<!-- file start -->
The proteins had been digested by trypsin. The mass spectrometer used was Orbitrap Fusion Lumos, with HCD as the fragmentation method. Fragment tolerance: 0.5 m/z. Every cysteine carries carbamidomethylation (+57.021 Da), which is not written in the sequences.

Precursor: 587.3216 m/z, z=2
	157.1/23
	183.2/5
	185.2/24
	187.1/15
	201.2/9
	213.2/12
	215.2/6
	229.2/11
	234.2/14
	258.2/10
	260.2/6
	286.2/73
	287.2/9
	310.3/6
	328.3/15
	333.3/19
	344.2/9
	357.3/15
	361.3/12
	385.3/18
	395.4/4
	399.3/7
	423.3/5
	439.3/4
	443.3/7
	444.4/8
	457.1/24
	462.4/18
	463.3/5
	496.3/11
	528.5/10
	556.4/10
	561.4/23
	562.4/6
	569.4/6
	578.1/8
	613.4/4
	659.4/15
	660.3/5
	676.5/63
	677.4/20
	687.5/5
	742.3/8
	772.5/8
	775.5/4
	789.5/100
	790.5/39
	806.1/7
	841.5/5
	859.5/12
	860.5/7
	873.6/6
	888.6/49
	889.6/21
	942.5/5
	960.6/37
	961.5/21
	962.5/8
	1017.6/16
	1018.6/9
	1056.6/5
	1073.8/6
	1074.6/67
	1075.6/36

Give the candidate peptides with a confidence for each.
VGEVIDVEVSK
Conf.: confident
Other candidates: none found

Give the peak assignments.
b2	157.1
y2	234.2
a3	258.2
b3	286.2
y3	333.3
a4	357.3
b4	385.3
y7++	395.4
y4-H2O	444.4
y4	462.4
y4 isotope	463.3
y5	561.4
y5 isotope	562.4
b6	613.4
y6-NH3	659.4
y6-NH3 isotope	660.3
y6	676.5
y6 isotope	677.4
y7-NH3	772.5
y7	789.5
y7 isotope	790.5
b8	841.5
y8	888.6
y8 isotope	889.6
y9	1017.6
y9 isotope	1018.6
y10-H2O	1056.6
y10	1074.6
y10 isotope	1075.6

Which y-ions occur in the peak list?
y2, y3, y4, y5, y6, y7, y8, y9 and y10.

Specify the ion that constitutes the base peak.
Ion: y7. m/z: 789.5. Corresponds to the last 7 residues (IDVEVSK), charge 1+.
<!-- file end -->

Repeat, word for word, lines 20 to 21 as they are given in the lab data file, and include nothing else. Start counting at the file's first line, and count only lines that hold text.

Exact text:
	357.3/15
	361.3/12